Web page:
Five major corporate entities in the United States
An independent company is the simplest form of corporate entity in the United States. It means that an individual owns and operates a company. The owner of the company can exercise all of its functions, which includes making decisions independently, enjoying all profits, paying all taxes, compensating for all losses and assuming unlimited legal liability. In addition, all the assets of a company or individual can be legally used to pay off debts.
The incorporated company is the most typical form of the modern enterprise system. It refers to the separation of corporate entities from their owners, in order to maintain the independence, coherence, and permanence of corporate personality. Shareholders may have privately held, closed-end holdings or may sell equity to the public. The shareholder’s personal property is protected by limited liability and is not liable for the company’s debt.
A partnership company is formed by two or more partners who jointly operate through the signing of partnership agreements. The owners of the partnership are jointly responsible for the business and the governance rules are relatively simple. The partnership company collects income tax at the individual level in the form of pass-through taxation—without double taxation. The three types of partnerships in the United States are general partnerships, limited partnerships, and limited liability partnerships.
Limited Liability Company (LLC)
A limited liability company is a hybrid business entity that combines the advantages of both an incorporated company and a partnership company. It avoids double taxation and allows shareholders to assume only limited liability. It is a more popular corporate form in the United States today. The difference between LLC and other entities is its flexibility — it can be organized, governed, and managed like an incorporated company or a partnership. It can also be managed by any other method that the owner deems appropriate.
Non-profit companies set up social charities for the promotion of charity, education, religion, technological and cultural progress. Of the five corporate structures, only this kind of company does not aim at commercial profit as the ultimate goal. However, it can promote the goals it pursues by collecting fees or making profits. Given its charitable nature, the federal and state governments give such companies a lot of preferential treatment.
Differences and similarities between C-corporation and S-corporation
“Generally, all for-profit corporations are automatically classified as a C corporation unless the corporation elects the option to treat the corporation as a flow-through entity known as an S-corporation. Here is how we compare the two.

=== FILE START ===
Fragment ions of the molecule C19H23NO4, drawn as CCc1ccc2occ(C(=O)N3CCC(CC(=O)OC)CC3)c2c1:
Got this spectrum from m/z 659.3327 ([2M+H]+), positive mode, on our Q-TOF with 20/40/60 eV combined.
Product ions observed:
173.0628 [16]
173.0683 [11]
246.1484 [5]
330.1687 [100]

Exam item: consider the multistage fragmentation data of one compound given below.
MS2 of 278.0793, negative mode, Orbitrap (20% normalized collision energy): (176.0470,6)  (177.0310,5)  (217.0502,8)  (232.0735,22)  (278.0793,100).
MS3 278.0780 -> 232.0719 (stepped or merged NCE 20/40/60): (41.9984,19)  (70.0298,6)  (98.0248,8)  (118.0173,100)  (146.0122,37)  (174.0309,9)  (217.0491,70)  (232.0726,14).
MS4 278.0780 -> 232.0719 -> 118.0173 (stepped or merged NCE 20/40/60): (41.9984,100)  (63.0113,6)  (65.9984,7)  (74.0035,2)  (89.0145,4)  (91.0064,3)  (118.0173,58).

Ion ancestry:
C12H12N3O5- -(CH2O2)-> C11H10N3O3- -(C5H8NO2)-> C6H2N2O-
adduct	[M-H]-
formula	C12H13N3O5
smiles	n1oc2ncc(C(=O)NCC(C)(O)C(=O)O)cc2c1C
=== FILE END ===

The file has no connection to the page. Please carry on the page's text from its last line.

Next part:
- C-corporation and S-corporation are identical in non-tax terms, and their operations are governed by the same rules as the state laws.
- The company operates independently of the owner, and everyone is exempted from the related responsibilities (except criminal liability) of the company’s business.
- The costs of composing a company, carrying out shareholders’ meetings and maintaining the company’s image are high, and the establishment procedures are complicated. It requires the establishment of board meetings, shareholder meetings, and formal regulations.
- Tax：C-corporation must be subjected to double taxation, that is, company-level taxation and personal taxation that is paid by the owner. S-corporation does not have corporate-level tax obligations. The company’s profits are reported by the shareholders themselves.
- Operation：The difference in tax treatment between C-corporation and S-corporation may lead to a more formalized operation of C-corporation. The income of C-corporation is taxed, and the income of S-corporation (with a few exceptions) is not taxed according to the federal income tax law. The income or loss is distributed to each shareholder in proportion and shown on its tax return as Schedule E income/ (loss).
- Shareholders：S-corporations have many restrictions on the number of shareholders and the structure of the share capital. The number of shareholders may not exceed 75 and its shareholders must be American citizens or persons with permanent right of abode. A company can only issue one category of stock and cannot issue preferred stock. In contrast, a C-corporation does not have these restrictions. They may have an unlimited number of owners. The shareholders of the company can include individuals, other corporations, trusts, partnerships, LLCs, and other quasi-entities.
In conclusion, a C-corporation is the most commonly used company type for registered U.S. companies. Because it has few requirements for registrants, non-US individuals can also register. Its corporate structure is clear while powers and responsibilities are distinct. The investors are easy to attract. It is one of the types that Chinese investors choose to set up in the United States.
Contact us if you have more questions concerning your corporation status or tax laws that you may not be fluent in. We at Solutions For can take you through all of the logistic processes of running your business so you can focus on the parts you enjoy.